MEF Runtime Plugin Swapping


Managed Extensibility Framework (MEF) is a solution by Microsoft to build applications from reusable components which can be discovered, reused and composed. It is best suited for applications which need plug-in kind of support. 


MEF provides attributed programming model. Using the predefined attributes on desired components MEF makes plug-in handling very easy. While most of the things are handled automatically, some situation may arise where one need to take extra steps. One such situation is “On the Fly” modification/deletion of existing plug-ins in an application. In this blog, we will be focusing on this particular requirement in MEF projects –

“Swapping out MEF enabled DLL on the fly”


The solution to the problem is “Shadow copying MEF enabled dlls”. To describe the solution, Lets go through a sample application. To understand the application, I assume the reader has basic understanding of MEF core concepts like – composable parts, imports, exports, contracts and composition etc.

Although for a quick refrence one  can follow below definitions-

  • Composable Part – A part provides services to other parts or may consume services of other parts
  • Export – An export is a service that a part provides
  • Import –An import is a service that a part  consumes
  • Contract – An identifier for import or export
  • Composition – MEF uses composition to instantiate parts and match exports with imports.

 The sample application is a Currency Converter application.  The application is using two converters (plug-ins).

One is providing service for “Conversion from Dollar to Rupee” and other “Pound to Rupee”. Both these plug-ins are marked with Export attributes.  See below –   

[ExportMetadata(“ConverterMetaData”, “DollarToRupee”)]
public class DollarToRupee : IConvert
#region IConvert Members
public double ConvertCurrency(double value)
return value * 61.94; // Dummy Values
[ExportMetadata(“ConverterMetaData”, “PoundToRupee”)]
public class PoundToRupee : IConvert
#region IConvert Members
public double ConvertCurrency(double value)
return value * 100.56; // Dummy Values

Both of the converters are placed in separate libraries and the final dlls of the two are put inside “D:/DLL/”  for test purpose.

The ConverterComposition class uses import, catalog and container  to get their parts composition done-

[ImportMany(typeof(IGatherer), AllowRecomposition=true)]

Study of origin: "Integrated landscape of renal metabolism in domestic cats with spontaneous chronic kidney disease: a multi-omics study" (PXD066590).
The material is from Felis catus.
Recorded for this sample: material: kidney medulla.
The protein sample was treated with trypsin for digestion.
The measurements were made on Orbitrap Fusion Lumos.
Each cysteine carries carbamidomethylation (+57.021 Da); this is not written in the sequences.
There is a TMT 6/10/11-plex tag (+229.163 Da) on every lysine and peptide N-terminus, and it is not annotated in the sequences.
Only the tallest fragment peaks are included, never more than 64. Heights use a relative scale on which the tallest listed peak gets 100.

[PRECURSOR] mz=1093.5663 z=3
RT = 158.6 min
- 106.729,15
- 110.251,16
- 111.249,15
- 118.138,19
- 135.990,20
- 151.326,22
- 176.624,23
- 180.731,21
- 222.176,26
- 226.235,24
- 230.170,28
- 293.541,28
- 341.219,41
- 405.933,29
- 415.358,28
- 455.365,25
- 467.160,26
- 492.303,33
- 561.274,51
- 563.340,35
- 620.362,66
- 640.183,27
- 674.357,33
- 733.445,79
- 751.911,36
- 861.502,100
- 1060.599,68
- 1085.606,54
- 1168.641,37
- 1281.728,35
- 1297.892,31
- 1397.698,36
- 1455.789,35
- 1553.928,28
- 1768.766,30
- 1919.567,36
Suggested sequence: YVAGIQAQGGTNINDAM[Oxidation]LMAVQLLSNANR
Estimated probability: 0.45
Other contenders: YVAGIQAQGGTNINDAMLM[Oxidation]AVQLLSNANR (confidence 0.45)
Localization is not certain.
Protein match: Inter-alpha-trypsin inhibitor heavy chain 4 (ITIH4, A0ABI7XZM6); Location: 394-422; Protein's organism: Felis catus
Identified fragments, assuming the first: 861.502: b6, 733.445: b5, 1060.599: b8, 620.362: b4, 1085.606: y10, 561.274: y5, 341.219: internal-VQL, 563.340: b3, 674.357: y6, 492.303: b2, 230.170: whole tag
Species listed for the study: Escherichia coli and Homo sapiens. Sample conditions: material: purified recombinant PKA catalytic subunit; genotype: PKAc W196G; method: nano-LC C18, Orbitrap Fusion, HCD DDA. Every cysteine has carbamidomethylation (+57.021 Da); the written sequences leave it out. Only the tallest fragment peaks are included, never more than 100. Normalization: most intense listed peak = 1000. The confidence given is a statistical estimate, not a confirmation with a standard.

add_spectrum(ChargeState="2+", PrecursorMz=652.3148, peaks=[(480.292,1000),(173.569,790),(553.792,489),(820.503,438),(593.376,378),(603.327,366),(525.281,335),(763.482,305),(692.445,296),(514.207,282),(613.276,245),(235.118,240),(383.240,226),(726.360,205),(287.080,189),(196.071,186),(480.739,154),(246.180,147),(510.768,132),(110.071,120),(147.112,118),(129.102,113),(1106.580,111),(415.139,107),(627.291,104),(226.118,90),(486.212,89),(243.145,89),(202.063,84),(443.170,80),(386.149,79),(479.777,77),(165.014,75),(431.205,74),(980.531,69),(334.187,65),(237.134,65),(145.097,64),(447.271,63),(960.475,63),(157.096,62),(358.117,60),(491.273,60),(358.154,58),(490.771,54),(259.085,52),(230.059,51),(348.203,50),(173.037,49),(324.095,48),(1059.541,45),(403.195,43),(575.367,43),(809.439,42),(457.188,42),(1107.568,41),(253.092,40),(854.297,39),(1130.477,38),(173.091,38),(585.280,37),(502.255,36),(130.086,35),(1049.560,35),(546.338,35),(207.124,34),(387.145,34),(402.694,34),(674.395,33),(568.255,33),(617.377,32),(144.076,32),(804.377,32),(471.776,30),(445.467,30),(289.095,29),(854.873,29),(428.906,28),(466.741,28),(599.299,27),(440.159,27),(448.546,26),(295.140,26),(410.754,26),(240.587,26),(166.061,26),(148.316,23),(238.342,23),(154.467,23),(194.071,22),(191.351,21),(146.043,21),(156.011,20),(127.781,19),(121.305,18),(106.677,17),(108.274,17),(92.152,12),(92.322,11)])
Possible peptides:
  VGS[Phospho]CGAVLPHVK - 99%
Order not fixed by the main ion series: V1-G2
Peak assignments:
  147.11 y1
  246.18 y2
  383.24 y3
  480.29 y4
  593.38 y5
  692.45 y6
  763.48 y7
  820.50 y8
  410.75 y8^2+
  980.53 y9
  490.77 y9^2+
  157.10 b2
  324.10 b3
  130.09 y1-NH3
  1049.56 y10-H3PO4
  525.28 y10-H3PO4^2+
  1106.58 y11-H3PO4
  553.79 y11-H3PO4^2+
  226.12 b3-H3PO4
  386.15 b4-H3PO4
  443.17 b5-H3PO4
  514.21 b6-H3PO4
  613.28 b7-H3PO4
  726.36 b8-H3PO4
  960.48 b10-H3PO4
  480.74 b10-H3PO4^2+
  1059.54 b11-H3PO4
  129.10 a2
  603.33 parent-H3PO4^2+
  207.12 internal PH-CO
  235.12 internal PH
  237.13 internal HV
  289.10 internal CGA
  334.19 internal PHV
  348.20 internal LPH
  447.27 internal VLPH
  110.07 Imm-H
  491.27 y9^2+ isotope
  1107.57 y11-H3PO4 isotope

public System.Lazy<IGatherer>[] Operations { get; set; }

// AssembleConversionComponents method –
var aggCatalog = new AggregateCatalog();
var directoryPath = @”D:/DLL/”;
var dirCatalog = new DirectoryCatalog(directoryPath, “*.dll”);
var comContainer = new CompositionContainer(aggCatalog);

To get the conversion service from the components the main app places some checks –

// ConvertCurrency method –
foreach (var ConvPlugin in CoversionPlugins)
     if ((string)ConvPlugin.Metadata[“ConverterMetaData”] == conversionType)
          result = ConvPlugin.Value.ConvertCurrency(value);

The things work fine, but the problem arises when the main application is running and one/two of the service providers want to update/delete their services/plugins. If you try to delete any of the dll from “D:/DLL”  folder, it will not let it done without stopping the main application. The reason behind is the current AppDomain will make a hold on the dlls and will not let them deleted.

To overcome this situation we can use ShadowCopy feature provided by AppDomainSetup class. Configure the proper settings for this class and pass these settings to new AppDomain object –


var cachePath = “D:/Shadow DLL/”;
var pluginPath = “D:/DLL”;
if (!Directory.Exists(cachePath))
if (!Directory.Exists(pluginPath))
var setup = new AppDomainSetup
    CachePath = cachePath,
    ShadowCopyFiles = “true”,
    ShadowCopyDirectories = pluginPath
AppDomain domain = AppDomain.CreateDomain(“DynamicHost_AppDomain”, AppDomain.CurrentDomain.Evidence, setup);
ConverterComposition converter = (ConverterComposition)domain.CreateInstanceAndUnwrap(typeof(ConverterComposition).Assembly.FullName, typeof(ConverterComposition).FullName);

Call the desired converter –

var result = converter.ConvertCurrency(Convert.ToDouble(txtCurrency.Text), “PoundToRupee”);

If you now go to DLL folder and try to delete any of the plug-in, you will be able to do so while main application is still running.  The reason behind this is that the main application is now using Shadow copy of the plug-in dlls, which are placed inside D:/Shadow DLL/ folder path. 

The sample application CurrencyConverter is attached with this blog (The DollarToRupee converter is in same project so you need to extract the dll from there and need to put it in D/DLL location).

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